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Albertans understand the value of home energy efficiency and are supportive of a better building code in order to get it

Tuesday, February 2nd 2010 11:11:17am

Media Release

Albertans understand the value of home energy efficiency and are supportive of a better building code in order to get it

(Calgary, Feb. 2, 2010)  A poll of Alberta consumers, commissioned by the Pembina Institute, NAIMA Canada and the Consumers Council of Canada, illustrates the very strong interest Albertans have in home energy efficiency and their support for an updated provincial building code.

96% of Albertans surveyed responded that household energy conservation and energy efficiency in their homes are very important (59%) or important (37%), with 87% supporting the provincial government implementing stronger energy efficiency standards for new homes.

"Albertans understand and are overwhelmingly supportive of increasing the energy efficiency of our homes.  These polling results indicate that there is little political risk in the province updating the building code and putting Alberta on an energy efficiency leadership path," says Jesse Row, a Director at the Pembina Institute.

A significant majority (87%) of Albertans support the government enacting legislation that establishes more aggressive household energy efficiency levels.  The average national EnerGuide rating of new homes in Canada is 76.  Alberta's current average is only 71.  Albertans can judge their politicians' performance in the scheduled review of the Alberta building code, when they consider that British Columbia's rating is 77 and Ontario's is 78-80.

"Energy efficiency has become a base standard consumers expect in a new home," says Consumers Council of Canada President Don Mercer. "Canadians understand the negative impact on their pocketbooks posed by rising energy prices. They are embracing choices that are good for the environment, increase their comfort and lower energy bills."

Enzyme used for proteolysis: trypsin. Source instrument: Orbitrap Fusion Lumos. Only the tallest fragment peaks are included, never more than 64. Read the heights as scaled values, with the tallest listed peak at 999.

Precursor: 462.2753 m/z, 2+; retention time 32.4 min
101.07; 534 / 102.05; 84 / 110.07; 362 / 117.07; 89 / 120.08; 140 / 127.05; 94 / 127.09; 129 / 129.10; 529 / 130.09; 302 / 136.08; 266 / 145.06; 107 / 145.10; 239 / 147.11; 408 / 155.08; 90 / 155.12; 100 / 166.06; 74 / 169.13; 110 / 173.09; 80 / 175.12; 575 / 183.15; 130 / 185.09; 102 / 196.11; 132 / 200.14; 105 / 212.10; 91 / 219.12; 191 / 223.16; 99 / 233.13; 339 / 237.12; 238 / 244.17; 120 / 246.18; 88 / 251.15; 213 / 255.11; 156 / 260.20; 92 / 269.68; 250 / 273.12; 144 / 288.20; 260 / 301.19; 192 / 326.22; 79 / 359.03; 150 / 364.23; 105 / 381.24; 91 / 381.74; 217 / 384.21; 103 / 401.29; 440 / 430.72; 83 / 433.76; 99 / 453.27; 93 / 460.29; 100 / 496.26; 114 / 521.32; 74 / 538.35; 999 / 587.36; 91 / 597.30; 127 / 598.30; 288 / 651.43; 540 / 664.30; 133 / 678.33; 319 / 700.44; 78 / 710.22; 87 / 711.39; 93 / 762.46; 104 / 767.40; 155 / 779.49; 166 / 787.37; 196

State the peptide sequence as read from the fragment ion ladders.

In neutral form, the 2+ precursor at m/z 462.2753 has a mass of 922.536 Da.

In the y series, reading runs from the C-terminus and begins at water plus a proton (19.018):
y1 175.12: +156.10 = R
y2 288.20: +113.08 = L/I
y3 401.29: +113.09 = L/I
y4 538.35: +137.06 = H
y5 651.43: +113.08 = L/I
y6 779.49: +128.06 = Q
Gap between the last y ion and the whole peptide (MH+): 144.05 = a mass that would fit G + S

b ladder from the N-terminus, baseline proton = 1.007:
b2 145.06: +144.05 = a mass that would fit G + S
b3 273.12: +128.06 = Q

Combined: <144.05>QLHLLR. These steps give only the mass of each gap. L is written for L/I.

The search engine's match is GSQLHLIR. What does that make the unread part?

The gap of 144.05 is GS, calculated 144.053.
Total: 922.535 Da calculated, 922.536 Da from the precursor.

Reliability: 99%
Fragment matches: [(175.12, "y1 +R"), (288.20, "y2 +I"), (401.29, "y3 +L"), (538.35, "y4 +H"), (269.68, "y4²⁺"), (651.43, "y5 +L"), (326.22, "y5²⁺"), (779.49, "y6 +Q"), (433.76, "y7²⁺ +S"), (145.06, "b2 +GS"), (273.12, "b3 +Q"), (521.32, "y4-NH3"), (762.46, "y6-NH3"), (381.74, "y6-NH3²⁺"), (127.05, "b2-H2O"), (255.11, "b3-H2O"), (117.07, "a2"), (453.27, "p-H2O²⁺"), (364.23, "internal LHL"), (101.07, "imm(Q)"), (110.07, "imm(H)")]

"This research clearly shows that Albertans see value in an energy efficient home," says Stephen Koch, Executive Director, NAIMA Canada.  "Canadians know that energy efficiency means saving money," Koch concluded.  "If the government of Alberta matches the energy efficiency standards in building codes in other leading provinces, new home owners in Alberta could save up to $625 a year."


For more information, contact:

Jesse Row, Director, Sustainable Communities Group, Pembina Institute at 403-269-3344 ext. 110 or email jesser(at)
Stephen Koch, Director, NAIMA Canada at 613-232-8093 or email skoch(at)
Don Mercer, President, Consumers Council of Canada at 604-685-6501 or email don.mercer(at)

Research notes:
The survey was conducted on 621 randomly selected residents of Alberta (interviewed by telephone - the margin of error is +/- 3.9%, 19/20 times) from January 7-20, 2010.  The poll was conducted by Oraclepoll Research.  Contact: Paul Seccaspina 416-986-7937

The Pembina Institute is a national non-profit think tank that advances sustainable energy solutions through research, education, consulting and advocacy. It promotes environmental, social and economic sustainability in the public interest by developing practical solutions for communities, individuals, governments and businesses. The Pembina Institute provides policy research leadership and education on climate change, energy issues, green economics, energy efficiency and conservation, renewable energy, and environmental governance.

NAIMA Canada
is the association for North American manufacturers of fibre glass, rock wool, and slag wool insulation products doing business in Canada.  Its role is to promote energy efficiency and environmental preservation through the use of fibre glass, rock wool, and slag wool insulation, and to encourage the safe production and use of these materials. NAIMA Canada is a sister organization to the North American Insulation Manufacturers Association (NAIMA).

The Consumers Council of Canada is an independent, not-for-profit organization federally incorporated in 1994 to bring a consumer voice to important local, regional and national issues. The Council works collaboratively with consumers, business and government to solve marketplace problems. We aim to inform consumers, business, and government alike about their rights and obligations.